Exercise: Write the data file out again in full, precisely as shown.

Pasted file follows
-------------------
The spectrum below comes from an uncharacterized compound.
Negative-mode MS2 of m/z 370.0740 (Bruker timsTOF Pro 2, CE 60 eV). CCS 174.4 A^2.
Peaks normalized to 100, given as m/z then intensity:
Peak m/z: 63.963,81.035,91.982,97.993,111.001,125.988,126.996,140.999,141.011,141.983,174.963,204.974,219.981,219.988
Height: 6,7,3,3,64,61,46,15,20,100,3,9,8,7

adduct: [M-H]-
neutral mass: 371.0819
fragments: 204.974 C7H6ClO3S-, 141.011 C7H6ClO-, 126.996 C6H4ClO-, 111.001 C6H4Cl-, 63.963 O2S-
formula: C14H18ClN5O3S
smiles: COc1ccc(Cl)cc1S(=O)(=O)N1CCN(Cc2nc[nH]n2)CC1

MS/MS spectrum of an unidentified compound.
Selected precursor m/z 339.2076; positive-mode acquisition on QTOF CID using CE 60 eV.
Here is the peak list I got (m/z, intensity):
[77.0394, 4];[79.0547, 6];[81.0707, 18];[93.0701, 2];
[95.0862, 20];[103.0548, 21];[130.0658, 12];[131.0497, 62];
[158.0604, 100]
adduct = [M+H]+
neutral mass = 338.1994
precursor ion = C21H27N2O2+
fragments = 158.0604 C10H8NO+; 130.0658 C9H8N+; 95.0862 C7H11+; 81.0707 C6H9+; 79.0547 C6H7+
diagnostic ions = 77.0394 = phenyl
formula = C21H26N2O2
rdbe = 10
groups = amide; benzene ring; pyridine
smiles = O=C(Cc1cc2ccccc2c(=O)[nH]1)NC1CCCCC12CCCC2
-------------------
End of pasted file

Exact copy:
The spectrum below comes from an uncharacterized compound.
Negative-mode MS2 of m/z 370.0740 (Bruker timsTOF Pro 2, CE 60 eV). CCS 174.4 A^2.
Peaks normalized to 100, given as m/z then intensity:
Peak m/z: 63.963,81.035,91.982,97.993,111.001,125.988,126.996,140.999,141.011,141.983,174.963,204.974,219.981,219.988
Height: 6,7,3,3,64,61,46,15,20,100,3,9,8,7

adduct: [M-H]-
neutral mass: 371.0819
fragments: 204.974 C7H6ClO3S-, 141.011 C7H6ClO-, 126.996 C6H4ClO-, 111.001 C6H4Cl-, 63.963 O2S-
formula: C14H18ClN5O3S
smiles: COc1ccc(Cl)cc1S(=O)(=O)N1CCN(Cc2nc[nH]n2)CC1

MS/MS spectrum of an unidentified compound.
Selected precursor m/z 339.2076; positive-mode acquisition on QTOF CID using CE 60 eV.
Here is the peak list I got (m/z, intensity):
[77.0394, 4];[79.0547, 6];[81.0707, 18];[93.0701, 2];
[95.0862, 20];[103.0548, 21];[130.0658, 12];[131.0497, 62];
[158.0604, 100]
adduct = [M+H]+
neutral mass = 338.1994
precursor ion = C21H27N2O2+
fragments = 158.0604 C10H8NO+; 130.0658 C9H8N+; 95.0862 C7H11+; 81.0707 C6H9+; 79.0547 C6H7+
diagnostic ions = 77.0394 = phenyl
formula = C21H26N2O2
rdbe = 10
groups = amide; benzene ring; pyridine
smiles = O=C(Cc1cc2ccccc2c(=O)[nH]1)NC1CCCCC12CCCC2